A description is given of a hygiene investigation made to determine workers' exposure to airborne microorganisms and antigen in the slicing area of a sugar beet refinery following complaints by the workers of work-related respiratory symptoms. Dust concentrations in the slicing area were not high (up to 3.5 mg/m3), but there were many airborne microorganisms (200,000 colony forming units/m3), mostly gram-positive bacteria. Of 15 workers, 7 had precipitins to a sugar beet extract. Of these 7, there were 5 who also had precipitins to an extract of dust collected on a 'Staplex' filter. There was a line of identity between the beet and dust extracts, indicating the dust contained appreciable quantities of beet antigen. As a result of these findings, local exhaust ventilation was installed before the next slicing season. Further investigations were made near the beginning and end of this second season. The results showed lower dust concentrations and markedly fewer numbers of airborne bacteria. Although total numbers of bacteria fell, numbers of gram-negative bacteria increased and, at the end of the season, comprised 20% of the total bacterial numbers. Specific immunoglobulin G (IgG) concentration in the workers' serums fell between the two slicing seasons and then remained constant through the next slicing season. This reflected the environmental measurements that showed lower dust concentrations after the installation of exhaust ventilation equipment.

Forster HW; Crook B; Platts BW; Lacey J; Topping MD

1989-01-01

407

O Brasil e as operações de manutenção da paz da ONU: os casos do Timor Leste e Haiti/ Brazil and UN peacekeeping: the cases of East-Timor and Haiti  

Scientific Electronic Library Online (English)

Full Text Available Abstract in portuguese O presente artigo examina as motivações que o Brasil tem para contribuir para as missões de manutenção da paz (peacekeeping) das Nações Unidas no Timor Leste e no Haiti. O Brasil procura prestígio e aspira ganhar influência pelos métodos pragmáticos da sua política exterior. Na opinião do autor, as contribuições são vantajosas para o país porque o custo é baixo e porque permitem treinamento militar, visibilidade global e uma extensão política e econômica da influência brasileira. Abstract in english The following article examines Brazil's motivations for contributing to peacekeeping missions. The work focuses on its participation in East-Timor and its leadership of the UN Stabilization Mission in Haiti. Brazil seeks prestige and hopes to gain influence through the pragmatic mechanisms of its foreign policy. The author believes the contributions are advantageous for the country, given the low cost of the missions, along with the receipt of military training, global visibility and an extension of Brazil's political and economic influence.

Bracey, Djuan

2011-12-01

408

Multidrug-resistant tuberculosis in Port-au-Prince, Haiti/ Tuberculosis multirresistente en Puerto Príncipe, Haití  

Scientific Electronic Library Online (English)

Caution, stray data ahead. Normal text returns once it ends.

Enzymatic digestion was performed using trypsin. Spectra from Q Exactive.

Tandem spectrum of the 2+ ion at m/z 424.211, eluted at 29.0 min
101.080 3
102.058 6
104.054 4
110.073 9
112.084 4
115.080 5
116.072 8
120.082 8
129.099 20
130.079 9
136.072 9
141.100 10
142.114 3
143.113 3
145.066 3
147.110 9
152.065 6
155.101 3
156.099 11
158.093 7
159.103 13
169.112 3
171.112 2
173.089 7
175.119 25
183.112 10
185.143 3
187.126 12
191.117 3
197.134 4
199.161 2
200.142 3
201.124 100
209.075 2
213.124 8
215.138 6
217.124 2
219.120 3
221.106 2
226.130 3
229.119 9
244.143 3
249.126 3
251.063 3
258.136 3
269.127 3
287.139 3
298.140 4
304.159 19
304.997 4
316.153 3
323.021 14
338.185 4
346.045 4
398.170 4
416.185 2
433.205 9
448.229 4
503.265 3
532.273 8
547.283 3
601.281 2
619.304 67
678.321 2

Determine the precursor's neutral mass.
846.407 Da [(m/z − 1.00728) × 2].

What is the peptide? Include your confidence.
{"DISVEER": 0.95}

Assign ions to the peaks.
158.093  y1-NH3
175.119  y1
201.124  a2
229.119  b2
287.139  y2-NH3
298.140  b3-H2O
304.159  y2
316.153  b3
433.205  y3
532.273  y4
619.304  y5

Full Text Available Abstract in spanish OBJETIVO: Determinar la prevalencia de tuberculosis (TB) multirresistente en pacientes con TB pulmonar nueva con baciloscopia positiva en Puerto Príncipe, Haití. MÉTODOS: Se cultivaron muestras de esputo de 1 006 pacientes con diagnóstico reciente de tuberculosis efectuado durante el 2008. Se secuenció la región nuclear del gen rpoB, que se asocia con la resistencia a la rifampicina. Todos los aislados con mutaciones de rpoB se enviaron al laboratorio de referencia (more) del estado de Nueva York para llevar a cabo un antibiograma convencional. Todos los aislados se estudiaron también con el ensayo de sonda lineal GenoType MTBDRplus. RESULTADOS: Se aisló Mycobacterium tuberculosis de 906 pacientes. Veintiséis (2,9%) de los aislados presentaban mutaciones de sentido erróneo o deleciones en rpoB y fueron resistentes a la rifampicina en el antibiograma. Los 26 aislados fueron resistentes también a la isoniacida y se clasificaron como TB multirresistente. Cuarenta y seis aislados de control sin mutaciones de rpoB resultaron sensibles a la rifampicina en el antibiograma. El ensayo de sonda lineal GenoType MTBDRplus identificó correctamente a las 26 cepas de TB multirresistente y clasificó de manera errónea un aislado sensible a múltiples fármacos como resistente a la rifampicina. CONCLUSIONES: Este estudio revela una prevalencia de TB multirresistente de 2,9% en los pacientes con TB recién diagnosticada en Haití e indica que los ensayos de secuenciación e hibridación de rpoB son estudios de detección sistemática adecuados para la detección temprana de la TB multirresistente. Abstract in english OBJECTIVE: To determine the prevalence of multidrug-resistant tuberculosis (MDR-TB) among patients with new smear-positive pulmonary TB in Port-au-Prince, Haiti. METHODS: Sputum samples were cultured from 1 006 patients newly diagnosed with TB in 2008. The core region of the rpoB gene that is associated with resistance to rifampin was sequenced. All isolates with rpoB mutations were sent to the New York State reference laboratory for conventional drug susceptibility testi (more) ng (DST). All isolates were also tested with the GenoType MTBDRplus line-probe assay. RESULTS: Mycobacterium tuberculosis was isolated from 906 patients. Twenty-six (2.9%) of the isolates had missense mutations or deletions in rpoB and were resistant to rifampin by DST. All 26 were also resistant to isoniazid and classified as MDR-TB. Forty-six control isolates without rpoB mutations were found to be rifampin sensitive by DST. The GenoType MTBDRplus line-probe assay correctly identified 26 MDR-TB strains. It misclassified one pansusceptible isolate as rifampin resistant. CONCLUSIONS: This study shows an MDR-TB prevalence of 2.9% in newly diagnosed TB patients in Haiti and suggests that rpoB sequencing and hybridization assays are good screening tools for early detection of MDR-TB.